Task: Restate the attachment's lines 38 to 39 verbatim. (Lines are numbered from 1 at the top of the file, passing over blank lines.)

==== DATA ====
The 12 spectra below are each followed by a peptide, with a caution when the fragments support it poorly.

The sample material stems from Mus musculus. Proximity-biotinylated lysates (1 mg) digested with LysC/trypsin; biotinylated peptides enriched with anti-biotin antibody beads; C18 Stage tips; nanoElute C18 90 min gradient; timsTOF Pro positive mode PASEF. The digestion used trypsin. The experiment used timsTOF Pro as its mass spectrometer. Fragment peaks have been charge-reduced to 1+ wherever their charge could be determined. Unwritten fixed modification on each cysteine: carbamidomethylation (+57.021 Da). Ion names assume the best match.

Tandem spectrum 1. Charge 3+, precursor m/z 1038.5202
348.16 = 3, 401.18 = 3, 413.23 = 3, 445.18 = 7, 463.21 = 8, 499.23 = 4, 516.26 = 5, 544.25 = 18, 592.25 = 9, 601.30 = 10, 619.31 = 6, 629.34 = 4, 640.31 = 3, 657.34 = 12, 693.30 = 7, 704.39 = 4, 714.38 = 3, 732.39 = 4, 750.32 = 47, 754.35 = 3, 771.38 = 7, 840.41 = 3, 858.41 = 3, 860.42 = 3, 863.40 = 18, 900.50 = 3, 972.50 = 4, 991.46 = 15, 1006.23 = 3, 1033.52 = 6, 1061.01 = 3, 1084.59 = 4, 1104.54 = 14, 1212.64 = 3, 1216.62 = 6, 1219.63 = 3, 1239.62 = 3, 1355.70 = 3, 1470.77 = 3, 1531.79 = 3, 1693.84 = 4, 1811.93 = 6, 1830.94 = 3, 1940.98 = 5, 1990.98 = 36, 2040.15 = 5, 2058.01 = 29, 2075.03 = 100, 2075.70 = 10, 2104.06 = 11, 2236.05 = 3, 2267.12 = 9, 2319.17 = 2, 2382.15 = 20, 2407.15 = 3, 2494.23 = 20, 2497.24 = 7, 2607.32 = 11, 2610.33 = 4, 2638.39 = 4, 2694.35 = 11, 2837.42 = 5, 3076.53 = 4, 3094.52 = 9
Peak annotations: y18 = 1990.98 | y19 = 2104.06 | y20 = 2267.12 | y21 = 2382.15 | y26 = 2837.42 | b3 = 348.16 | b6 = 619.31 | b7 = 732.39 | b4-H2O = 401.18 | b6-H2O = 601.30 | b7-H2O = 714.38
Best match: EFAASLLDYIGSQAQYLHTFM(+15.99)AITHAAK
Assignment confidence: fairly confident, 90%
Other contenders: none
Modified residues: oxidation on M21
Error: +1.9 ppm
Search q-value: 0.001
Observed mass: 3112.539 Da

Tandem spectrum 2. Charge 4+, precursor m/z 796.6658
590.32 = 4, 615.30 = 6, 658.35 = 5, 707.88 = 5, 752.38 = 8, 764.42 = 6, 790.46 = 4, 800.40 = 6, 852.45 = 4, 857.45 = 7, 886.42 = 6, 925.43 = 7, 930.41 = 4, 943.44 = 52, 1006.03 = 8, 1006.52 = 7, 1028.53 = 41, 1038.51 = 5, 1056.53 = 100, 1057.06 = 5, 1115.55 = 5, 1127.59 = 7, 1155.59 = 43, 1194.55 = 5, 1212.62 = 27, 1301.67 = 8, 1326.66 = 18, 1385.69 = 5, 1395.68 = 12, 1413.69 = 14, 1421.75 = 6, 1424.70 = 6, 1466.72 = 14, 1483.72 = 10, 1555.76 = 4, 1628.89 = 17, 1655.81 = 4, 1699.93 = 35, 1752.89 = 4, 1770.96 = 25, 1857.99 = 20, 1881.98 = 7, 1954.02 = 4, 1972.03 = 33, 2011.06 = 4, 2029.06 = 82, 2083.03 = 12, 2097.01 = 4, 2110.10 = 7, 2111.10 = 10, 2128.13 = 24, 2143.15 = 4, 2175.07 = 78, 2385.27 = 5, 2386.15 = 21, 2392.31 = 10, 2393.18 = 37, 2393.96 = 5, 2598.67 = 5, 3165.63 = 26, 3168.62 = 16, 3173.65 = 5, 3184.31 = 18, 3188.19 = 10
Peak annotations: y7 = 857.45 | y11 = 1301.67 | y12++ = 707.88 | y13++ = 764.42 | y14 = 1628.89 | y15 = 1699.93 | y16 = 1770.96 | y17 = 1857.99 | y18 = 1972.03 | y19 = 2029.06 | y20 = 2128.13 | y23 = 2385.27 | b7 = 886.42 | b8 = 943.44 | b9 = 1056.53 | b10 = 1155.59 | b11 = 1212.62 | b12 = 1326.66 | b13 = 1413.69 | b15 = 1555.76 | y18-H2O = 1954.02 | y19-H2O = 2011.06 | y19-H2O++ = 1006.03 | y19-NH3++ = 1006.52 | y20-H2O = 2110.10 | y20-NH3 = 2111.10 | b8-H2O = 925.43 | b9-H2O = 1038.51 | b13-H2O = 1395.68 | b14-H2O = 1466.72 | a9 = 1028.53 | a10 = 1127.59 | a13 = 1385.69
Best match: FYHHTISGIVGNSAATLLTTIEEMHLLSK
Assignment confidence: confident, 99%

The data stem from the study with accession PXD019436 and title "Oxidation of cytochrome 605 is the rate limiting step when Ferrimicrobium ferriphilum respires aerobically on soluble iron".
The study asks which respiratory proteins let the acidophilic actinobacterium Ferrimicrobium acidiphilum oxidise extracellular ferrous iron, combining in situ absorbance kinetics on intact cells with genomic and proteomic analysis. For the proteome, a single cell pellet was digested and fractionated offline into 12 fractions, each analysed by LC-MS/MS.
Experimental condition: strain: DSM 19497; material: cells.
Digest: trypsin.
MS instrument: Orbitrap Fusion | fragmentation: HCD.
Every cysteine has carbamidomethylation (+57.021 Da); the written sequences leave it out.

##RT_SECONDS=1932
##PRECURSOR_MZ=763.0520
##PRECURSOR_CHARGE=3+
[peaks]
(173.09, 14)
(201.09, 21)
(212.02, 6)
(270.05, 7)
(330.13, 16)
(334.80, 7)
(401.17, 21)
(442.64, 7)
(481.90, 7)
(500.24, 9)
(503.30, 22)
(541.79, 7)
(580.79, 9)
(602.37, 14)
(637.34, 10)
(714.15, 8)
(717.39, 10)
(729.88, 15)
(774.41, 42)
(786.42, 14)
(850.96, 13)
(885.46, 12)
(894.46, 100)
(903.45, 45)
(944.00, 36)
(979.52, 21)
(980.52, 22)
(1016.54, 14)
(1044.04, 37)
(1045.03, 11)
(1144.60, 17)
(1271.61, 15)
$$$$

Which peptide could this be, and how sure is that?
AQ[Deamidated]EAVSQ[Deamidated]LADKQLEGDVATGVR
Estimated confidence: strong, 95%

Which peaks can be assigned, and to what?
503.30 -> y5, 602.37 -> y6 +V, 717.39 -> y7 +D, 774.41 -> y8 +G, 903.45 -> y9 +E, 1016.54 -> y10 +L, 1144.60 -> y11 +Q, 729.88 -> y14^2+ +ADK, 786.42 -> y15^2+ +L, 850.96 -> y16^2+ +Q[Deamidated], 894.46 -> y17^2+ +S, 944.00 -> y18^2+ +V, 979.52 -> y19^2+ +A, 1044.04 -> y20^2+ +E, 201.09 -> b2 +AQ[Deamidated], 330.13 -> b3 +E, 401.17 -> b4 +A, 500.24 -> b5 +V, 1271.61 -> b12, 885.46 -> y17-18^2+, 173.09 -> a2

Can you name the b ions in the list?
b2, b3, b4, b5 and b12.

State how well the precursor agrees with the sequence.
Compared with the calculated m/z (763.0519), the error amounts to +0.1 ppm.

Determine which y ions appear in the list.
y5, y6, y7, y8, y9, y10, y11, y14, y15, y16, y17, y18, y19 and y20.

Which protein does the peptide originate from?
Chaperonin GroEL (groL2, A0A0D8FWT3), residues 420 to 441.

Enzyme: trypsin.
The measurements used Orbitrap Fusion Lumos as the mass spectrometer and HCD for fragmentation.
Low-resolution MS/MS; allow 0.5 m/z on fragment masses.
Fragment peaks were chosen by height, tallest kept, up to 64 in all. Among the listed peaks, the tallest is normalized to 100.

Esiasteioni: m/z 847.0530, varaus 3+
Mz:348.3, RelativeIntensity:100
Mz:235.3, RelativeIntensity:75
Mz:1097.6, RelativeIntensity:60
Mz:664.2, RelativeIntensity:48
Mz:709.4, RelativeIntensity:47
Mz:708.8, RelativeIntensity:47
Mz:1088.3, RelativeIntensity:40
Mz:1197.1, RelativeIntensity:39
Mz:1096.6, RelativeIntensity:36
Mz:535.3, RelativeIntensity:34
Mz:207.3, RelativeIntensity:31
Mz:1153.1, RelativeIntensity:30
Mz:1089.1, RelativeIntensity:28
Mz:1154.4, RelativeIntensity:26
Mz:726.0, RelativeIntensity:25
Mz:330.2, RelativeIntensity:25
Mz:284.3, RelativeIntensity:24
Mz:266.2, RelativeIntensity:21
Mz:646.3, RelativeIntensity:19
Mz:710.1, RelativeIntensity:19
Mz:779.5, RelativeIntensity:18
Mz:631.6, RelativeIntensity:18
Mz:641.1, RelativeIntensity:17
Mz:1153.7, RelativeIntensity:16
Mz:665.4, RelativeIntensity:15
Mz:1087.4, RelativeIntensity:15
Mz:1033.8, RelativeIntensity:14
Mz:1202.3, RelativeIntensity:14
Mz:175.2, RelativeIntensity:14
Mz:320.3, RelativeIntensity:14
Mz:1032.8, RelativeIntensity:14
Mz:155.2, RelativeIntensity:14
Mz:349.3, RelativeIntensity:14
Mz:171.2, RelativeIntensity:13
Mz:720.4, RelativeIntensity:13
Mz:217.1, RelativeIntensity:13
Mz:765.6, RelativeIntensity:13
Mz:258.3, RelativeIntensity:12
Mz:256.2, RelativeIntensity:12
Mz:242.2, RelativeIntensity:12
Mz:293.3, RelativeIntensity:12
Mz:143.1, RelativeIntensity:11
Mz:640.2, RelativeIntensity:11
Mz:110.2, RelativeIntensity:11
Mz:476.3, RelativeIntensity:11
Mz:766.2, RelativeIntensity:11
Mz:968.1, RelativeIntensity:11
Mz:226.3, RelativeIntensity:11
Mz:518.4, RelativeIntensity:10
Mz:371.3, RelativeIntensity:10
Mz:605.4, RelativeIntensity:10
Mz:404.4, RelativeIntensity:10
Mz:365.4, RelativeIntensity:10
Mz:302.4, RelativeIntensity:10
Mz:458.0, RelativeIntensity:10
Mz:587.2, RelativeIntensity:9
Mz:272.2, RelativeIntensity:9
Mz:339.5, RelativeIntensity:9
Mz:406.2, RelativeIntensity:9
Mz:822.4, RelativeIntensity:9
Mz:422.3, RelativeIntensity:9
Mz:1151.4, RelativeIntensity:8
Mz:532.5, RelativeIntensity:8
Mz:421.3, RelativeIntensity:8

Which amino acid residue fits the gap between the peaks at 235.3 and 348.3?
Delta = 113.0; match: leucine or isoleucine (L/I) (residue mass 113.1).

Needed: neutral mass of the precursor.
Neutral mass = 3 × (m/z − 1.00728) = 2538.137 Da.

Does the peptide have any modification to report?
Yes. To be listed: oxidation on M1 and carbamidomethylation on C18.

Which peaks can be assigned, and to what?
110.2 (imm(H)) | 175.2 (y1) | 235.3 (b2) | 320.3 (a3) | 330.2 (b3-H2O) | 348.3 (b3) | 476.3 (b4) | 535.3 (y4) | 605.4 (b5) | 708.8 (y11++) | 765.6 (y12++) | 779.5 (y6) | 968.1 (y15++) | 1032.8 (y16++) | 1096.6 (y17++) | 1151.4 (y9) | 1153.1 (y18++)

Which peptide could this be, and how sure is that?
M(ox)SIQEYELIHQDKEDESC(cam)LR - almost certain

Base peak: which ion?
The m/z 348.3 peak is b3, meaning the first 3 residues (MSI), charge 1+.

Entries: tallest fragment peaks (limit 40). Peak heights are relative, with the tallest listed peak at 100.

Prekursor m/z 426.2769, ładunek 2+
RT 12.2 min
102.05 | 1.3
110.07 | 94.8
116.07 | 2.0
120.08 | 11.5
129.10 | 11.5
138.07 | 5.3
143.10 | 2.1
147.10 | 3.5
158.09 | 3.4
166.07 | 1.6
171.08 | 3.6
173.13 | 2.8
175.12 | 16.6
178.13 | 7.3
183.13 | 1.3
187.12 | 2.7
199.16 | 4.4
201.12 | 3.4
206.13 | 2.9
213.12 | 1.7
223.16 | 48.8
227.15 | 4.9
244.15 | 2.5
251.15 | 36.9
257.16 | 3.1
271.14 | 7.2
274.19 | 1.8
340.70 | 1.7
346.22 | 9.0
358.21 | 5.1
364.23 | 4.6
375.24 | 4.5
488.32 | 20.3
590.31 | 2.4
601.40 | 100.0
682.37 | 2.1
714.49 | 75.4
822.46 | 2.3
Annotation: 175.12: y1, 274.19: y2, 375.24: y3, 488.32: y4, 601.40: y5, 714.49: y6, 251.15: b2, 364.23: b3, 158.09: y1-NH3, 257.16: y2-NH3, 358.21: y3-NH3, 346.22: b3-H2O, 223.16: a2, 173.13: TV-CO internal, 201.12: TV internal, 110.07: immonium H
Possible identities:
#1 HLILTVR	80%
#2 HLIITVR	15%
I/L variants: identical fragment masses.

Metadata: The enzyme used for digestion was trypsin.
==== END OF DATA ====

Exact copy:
(503.30, 22)
(541.79, 7)